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Suggestions on pairings for my beer dinner?

I'm planning a beer dinner for sometime in August. I've already decided on the 4 courses that I'm doing, but I only have beers paired for 2 of those courses so far. The food is all Italian themed, but the beers can be anything. Any suggestions?

1st Course: Shrimp and Ricotta Ravioli with roasted garlic pesto cream / No beer decided on yet
2nd Course: Classic Antipasto / Bell's Two Hearted Ale (IPA)
3rd Course: Stracotto di Manzo (Italian Pot Roast) with Polenta / No beer decided on yet
4th Course: White Chocolate Tiramisu / Chocolate Stout (nothing specific yet)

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  1. 3rd course I'd suggest either Rodenbach or an English brown ale.

    1st course I'd suggest a witbier like Avery White Rascal or Unibroue Blanche De Chambly.

    1. 3rd course- well...if you really don't want to go with a Brunello di Montalcino ;) (rich earthiness, hints of cherries and a good touch of acidity), which would kick all sorts of butt, then the next best thing the beer world has to offer would probably either be that Rodenbach or maybe even a Three Philosophers (a quad blended with cherry lambic), which is the first thing that came to my mind.

      It sounds really interesting- I hope you have a great time.

      8 Replies
      1. re: TongoRad

        I'd do the Three Philosophers with a dessert, but not the tiramisou.

        Here are my suggestions:

        1st course: I would go for a Belgian style to complement the herbacious elements. Duvel would work or for a domestic, Allagash Summer.

        3rd course: I like roasted malt flavors to go with the roasted meat. And a bit of hops to go with the Italian. How about a Dogfish Head Indian Brown.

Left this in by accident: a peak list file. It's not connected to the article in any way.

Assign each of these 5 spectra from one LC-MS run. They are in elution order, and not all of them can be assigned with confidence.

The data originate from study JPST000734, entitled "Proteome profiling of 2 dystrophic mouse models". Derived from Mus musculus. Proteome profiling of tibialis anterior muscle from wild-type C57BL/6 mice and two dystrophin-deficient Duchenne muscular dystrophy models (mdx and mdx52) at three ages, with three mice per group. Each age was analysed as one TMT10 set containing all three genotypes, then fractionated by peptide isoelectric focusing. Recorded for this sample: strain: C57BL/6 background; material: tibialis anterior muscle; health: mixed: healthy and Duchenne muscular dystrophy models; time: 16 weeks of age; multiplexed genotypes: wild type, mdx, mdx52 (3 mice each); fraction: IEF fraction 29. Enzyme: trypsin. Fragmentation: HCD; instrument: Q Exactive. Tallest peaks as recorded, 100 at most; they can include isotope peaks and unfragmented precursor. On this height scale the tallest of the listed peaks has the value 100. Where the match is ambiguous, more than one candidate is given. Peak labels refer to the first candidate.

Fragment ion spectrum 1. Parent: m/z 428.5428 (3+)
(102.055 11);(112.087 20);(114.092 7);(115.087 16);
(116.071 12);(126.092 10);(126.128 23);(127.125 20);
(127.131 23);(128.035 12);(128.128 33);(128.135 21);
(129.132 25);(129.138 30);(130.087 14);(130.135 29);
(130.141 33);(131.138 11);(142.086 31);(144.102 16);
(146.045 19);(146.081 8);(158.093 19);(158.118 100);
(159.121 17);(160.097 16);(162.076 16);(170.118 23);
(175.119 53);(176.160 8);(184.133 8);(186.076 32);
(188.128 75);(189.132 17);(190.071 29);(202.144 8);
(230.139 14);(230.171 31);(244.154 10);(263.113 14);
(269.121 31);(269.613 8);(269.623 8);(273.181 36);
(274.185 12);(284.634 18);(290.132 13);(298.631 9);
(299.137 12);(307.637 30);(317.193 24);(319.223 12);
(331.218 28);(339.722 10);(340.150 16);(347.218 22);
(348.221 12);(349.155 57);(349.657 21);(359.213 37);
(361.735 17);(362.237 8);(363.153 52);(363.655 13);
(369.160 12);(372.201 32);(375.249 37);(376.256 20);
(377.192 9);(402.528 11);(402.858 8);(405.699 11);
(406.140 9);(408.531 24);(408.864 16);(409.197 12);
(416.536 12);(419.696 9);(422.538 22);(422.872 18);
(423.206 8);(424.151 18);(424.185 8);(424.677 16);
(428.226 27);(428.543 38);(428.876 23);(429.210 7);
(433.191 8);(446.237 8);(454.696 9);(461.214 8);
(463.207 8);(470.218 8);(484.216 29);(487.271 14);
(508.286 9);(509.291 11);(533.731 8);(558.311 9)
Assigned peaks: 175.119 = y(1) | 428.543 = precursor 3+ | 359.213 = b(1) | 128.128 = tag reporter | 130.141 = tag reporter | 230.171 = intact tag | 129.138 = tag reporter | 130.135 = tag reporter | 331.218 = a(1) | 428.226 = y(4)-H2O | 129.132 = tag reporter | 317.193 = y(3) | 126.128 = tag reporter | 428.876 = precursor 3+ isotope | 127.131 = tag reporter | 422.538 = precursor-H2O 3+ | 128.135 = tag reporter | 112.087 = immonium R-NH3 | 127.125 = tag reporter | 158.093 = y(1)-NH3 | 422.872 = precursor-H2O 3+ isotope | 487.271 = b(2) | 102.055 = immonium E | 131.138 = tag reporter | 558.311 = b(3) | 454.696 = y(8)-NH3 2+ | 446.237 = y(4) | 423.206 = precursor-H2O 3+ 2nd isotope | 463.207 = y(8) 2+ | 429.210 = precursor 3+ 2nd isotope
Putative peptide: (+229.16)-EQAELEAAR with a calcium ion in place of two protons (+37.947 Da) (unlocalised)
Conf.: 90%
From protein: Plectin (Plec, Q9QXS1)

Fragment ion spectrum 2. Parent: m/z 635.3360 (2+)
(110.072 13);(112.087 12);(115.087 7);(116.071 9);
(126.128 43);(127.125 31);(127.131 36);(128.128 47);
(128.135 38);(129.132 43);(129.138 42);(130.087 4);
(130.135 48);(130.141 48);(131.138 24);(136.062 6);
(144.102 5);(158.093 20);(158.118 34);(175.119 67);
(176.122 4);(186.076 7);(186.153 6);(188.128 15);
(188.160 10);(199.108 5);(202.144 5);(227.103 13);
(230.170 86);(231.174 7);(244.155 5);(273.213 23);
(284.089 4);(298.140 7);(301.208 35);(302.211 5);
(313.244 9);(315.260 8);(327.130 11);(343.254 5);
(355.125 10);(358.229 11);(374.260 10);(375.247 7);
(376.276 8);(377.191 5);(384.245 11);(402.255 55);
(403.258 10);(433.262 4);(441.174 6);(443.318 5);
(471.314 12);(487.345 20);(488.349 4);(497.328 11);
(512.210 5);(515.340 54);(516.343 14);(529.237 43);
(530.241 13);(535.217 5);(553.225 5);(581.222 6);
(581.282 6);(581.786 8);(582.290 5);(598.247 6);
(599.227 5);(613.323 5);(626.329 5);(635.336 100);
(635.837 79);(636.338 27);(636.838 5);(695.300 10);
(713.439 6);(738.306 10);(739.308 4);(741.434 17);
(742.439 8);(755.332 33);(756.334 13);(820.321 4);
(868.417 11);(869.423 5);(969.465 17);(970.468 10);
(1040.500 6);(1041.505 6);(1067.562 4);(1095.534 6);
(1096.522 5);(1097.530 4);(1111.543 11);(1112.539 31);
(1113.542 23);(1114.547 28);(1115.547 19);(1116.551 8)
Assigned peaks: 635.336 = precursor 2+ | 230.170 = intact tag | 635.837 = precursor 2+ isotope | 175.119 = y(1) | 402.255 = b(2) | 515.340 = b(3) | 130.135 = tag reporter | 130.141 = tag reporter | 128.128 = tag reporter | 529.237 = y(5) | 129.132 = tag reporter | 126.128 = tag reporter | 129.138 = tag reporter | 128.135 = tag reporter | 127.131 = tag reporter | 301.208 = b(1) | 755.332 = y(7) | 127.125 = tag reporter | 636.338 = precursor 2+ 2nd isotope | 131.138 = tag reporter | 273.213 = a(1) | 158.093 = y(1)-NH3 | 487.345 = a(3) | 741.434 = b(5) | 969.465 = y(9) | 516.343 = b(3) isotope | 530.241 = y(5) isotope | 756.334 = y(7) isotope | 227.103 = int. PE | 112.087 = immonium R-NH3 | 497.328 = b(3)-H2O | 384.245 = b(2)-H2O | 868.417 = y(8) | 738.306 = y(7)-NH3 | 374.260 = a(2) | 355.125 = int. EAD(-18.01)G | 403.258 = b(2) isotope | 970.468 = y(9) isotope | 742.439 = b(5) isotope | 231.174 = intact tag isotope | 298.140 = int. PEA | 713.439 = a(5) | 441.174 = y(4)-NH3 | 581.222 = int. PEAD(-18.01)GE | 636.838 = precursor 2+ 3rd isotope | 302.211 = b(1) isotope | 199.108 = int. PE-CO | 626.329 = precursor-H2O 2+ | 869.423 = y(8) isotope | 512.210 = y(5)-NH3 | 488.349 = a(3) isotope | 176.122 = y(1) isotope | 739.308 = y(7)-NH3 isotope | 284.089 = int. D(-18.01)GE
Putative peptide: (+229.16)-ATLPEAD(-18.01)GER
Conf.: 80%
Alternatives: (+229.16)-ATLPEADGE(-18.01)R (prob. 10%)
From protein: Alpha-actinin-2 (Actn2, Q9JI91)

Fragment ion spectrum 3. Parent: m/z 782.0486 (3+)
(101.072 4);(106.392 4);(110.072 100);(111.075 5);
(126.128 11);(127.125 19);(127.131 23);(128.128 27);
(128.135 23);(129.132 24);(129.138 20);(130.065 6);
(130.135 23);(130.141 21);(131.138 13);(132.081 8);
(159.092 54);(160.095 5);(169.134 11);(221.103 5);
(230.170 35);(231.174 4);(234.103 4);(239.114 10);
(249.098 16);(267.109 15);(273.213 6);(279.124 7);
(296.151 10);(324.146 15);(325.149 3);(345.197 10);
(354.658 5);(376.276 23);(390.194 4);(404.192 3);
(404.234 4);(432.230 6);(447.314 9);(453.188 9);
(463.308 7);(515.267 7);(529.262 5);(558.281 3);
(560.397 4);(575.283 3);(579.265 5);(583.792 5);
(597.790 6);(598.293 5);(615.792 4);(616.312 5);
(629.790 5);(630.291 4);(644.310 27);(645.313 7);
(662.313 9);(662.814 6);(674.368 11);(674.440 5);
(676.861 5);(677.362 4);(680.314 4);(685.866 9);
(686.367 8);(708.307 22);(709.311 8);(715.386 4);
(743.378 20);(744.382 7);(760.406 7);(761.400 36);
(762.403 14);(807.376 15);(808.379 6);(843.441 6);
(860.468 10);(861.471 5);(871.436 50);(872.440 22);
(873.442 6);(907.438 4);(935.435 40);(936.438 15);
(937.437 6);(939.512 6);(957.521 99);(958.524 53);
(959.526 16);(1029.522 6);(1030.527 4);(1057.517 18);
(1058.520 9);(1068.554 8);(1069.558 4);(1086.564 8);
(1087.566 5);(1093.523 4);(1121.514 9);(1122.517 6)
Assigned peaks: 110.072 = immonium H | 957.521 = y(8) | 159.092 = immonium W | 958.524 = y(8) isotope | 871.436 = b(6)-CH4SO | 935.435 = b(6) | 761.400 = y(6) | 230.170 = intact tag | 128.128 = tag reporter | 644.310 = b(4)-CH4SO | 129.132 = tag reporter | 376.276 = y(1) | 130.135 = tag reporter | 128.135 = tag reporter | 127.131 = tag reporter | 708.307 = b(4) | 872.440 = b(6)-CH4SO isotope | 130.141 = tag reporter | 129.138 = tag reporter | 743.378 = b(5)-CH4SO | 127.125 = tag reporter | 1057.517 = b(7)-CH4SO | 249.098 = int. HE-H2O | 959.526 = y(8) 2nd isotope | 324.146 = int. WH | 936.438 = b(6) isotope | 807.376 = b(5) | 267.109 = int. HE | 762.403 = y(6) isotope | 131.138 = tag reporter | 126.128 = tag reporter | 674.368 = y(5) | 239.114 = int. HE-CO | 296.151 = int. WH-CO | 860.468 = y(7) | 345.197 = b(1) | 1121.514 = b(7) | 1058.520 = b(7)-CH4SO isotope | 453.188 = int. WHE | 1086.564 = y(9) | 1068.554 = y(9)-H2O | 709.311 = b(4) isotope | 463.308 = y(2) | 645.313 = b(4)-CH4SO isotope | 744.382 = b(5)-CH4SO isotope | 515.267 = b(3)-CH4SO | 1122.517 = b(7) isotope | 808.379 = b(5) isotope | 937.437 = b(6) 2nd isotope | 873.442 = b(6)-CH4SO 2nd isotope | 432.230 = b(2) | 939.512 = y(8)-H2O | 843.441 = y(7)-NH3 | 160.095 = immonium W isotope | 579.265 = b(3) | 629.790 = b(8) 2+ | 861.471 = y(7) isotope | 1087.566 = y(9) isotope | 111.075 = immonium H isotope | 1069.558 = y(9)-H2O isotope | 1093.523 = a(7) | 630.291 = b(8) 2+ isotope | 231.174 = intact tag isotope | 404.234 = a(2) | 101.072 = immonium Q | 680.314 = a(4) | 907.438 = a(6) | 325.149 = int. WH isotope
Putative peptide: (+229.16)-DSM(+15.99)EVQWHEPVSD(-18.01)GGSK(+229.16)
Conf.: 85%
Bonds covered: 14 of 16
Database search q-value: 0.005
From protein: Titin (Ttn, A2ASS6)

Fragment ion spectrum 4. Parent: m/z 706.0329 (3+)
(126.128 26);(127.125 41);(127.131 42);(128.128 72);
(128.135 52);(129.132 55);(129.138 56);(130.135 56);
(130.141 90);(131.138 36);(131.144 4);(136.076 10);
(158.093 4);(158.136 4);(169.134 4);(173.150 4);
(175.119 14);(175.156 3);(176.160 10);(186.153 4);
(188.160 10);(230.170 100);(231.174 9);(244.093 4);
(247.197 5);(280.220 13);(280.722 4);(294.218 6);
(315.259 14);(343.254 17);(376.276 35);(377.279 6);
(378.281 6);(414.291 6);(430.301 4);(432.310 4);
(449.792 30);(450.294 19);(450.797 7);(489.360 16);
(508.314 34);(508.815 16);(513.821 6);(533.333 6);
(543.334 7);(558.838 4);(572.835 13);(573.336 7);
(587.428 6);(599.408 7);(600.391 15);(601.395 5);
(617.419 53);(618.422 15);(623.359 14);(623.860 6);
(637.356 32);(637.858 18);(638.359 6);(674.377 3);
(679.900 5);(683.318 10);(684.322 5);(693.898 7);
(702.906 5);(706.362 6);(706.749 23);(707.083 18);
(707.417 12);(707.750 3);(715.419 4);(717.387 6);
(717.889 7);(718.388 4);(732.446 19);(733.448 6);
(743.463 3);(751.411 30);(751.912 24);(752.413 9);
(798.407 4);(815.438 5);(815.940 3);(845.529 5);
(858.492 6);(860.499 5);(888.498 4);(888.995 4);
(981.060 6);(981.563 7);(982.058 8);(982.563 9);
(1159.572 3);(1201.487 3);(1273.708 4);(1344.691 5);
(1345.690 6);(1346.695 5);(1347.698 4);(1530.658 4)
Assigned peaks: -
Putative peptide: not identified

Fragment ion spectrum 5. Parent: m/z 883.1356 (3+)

I think you are going to have trouble pairing the White Chocolate Tiramisou with a stout, unless you use a milk stout. Even then, I have my doubts. I hesitate to recommend a weizenbock but the Aventinus Eisbock might work.

        1. re: brentk

          I guess it comes down to how the pot roast is cooked. I usually do my braises like that with a bunch of carrots, onions and tomatoes in the pot, which contribute a certain sweetness, especially once it is all run through the food mill to make the sauce. Residual sugars usually go quite well in those circumstances.

          1. re: brentk

            The thing about tiramisu is it has espresso in it. Initially I was going to suggest he consider Lindemans Framboise for the white chocolate, but espresso is such a strong flavor that I think a stout could work OK, provided it's got enough sweetness to it. A milk stout would actually be an awesome match. Left Hand makes a good one.

            1. re: Josh

              The Duck-Rabbit Milk Stout might be nice, as well.

              1. re: brentk

                I have some other suggestions for the final pairing. If you are in Michigan (with Bells, I was unsure), I would suggest Atwater Block Vanilla Java Porter. also, i think a doppelbock is a great choice for that kind of dessert. a lot of chocolate malt. if i were you, I would head in a porter direction. With that, there is the chocolate, caramel, and coffee malts without the heaviness of a stout.

                1. re: daves_32

                  For the pot roast I think an Ayinger Celebrator Dopplebock would go very well. The body is relatively light which would cut through meat, but the rich caramel and earthy flavours would really compliment roasted meat.

                  As to the First course, you can also do a nice snappy Pilsener. Not only would the dryness bring out the sweetness in the shrimp, but this makes a great start to a beer evening as you increase the complexity as you go on.